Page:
Sweden implemented a transaction tax in 1984 at a 0.5% rate, doubled it in 1986 and then in subsequent years lowered it and finally abolished it in 1991, following disappointing revenue and disruption of its financial markets.
A European financial transaction tax is unlikely to raise the sums of money projected because it would encourage firms to move overseas, Anders Borg, Sweden's finance minister, told the BBC.
Mr. Borg said in the 2011 interview the tax caused much of the trading and many trading companies to migrate to other markets, and never approached realizing the revenue goals.
The existing transaction taxes raise relatively small amounts of revenue relative to GDP and government spending. In Switzerland the tax raises 0.37% of GDP. In Taiwan it raises 0.8% of GDP. In the United Kingdom, the Stamp Duty Reserve Tax on financial transactions raises just 0.3% of GDP. Even if a U.S. tax raised 0.5% of GDP, it would hardly make a dent in government spending, now running about 25% of GDP.A report of the International Regulatory Strategy Group, a U.K. organization of professionals in financial services, noted in response to the proposal of a new transaction tax in the United Kingdom that it would create market distortions, while not mitigating trading that poses systemic risk.
Transaction tax proponents in the U.S. contend short-term trading and speculation add to market instability. But speculation, such as arbitrage and short-selling, helps stabilize prices, keeping them from getting too extreme.
A 2003 study by two International Monetary Fund economists found that financial transactions contribute to increased volatility in the market and lower volume, not the purported result the tax proponents seek. Another IMF paper published in 2011 found that a securities transactions tax “reduces trading volume ....(and) may increase the price impact of trades, which will tend to heighten price volatility.”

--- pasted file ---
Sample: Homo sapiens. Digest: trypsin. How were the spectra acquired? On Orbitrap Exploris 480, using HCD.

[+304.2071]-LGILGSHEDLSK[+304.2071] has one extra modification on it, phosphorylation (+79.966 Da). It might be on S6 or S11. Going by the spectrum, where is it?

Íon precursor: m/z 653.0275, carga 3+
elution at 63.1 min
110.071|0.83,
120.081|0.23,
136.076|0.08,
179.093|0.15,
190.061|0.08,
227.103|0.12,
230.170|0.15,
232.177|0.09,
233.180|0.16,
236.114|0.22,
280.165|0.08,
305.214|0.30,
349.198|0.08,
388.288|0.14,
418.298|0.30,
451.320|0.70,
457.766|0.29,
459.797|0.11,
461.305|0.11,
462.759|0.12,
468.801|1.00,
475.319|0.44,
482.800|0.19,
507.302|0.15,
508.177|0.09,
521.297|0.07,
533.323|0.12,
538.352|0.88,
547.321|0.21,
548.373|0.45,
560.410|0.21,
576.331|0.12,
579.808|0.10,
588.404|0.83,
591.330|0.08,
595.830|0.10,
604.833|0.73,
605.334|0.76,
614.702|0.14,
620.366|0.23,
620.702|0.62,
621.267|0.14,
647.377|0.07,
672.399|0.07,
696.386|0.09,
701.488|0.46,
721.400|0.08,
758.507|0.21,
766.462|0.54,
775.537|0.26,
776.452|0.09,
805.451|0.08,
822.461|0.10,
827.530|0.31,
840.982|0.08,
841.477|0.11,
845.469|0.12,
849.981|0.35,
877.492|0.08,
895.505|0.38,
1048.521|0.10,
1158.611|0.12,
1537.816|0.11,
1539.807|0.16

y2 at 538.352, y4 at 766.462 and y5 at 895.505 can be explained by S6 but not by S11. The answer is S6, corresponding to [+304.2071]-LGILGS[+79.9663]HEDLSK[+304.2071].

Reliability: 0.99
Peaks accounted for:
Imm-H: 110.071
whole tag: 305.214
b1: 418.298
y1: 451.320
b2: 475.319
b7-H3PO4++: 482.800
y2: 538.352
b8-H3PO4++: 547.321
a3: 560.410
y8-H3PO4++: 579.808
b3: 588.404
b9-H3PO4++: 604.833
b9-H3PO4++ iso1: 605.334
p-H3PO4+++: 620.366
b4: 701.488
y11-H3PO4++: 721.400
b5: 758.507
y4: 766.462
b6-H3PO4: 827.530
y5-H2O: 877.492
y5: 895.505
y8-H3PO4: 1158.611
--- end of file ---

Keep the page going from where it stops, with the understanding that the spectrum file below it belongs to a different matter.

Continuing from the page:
There are other effects. Kenneth Rogoff, the Thomas D. Cabot professor of public policy and an economics professor at Harvard University, maintains transaction taxes raise the cost of capital, ultimately reducing capital investment and output, and cutting government revenue.
The DeFazio, Harkin and Whitehouse proposals could cause market distortions and complications because they exempt certain investors from the tax. Their bills might provide some exemption for retirement plans and some other qualified investors, but this could create a complex administrative burden. For example, commingled funds would have to split transactions between qualified and unqualified investors. Investment advisory firms would likely pass on such administrative and compliance costs, raising costs to pension funds even if they were exempt from such a tax.
As Mr. Harkin said in his statement: “There is no question that Wall Street can easily bear this modest tax. This Wall Street tax is a simple matter of fairness and fiscal sanity.”
But Wall Street ultimately will not bear the tax. The clients will.
Investors fight to eliminate every basis point of trading costs, because trading costs diminish investment performance. They will certainly fight this tax, or seek to avoid it. In doing so they might well take unnecessary and unintended risks.
A transaction tax is no way to stop trading abuses or improve fiscal finances. But it can have detrimental consequences on markets and investors.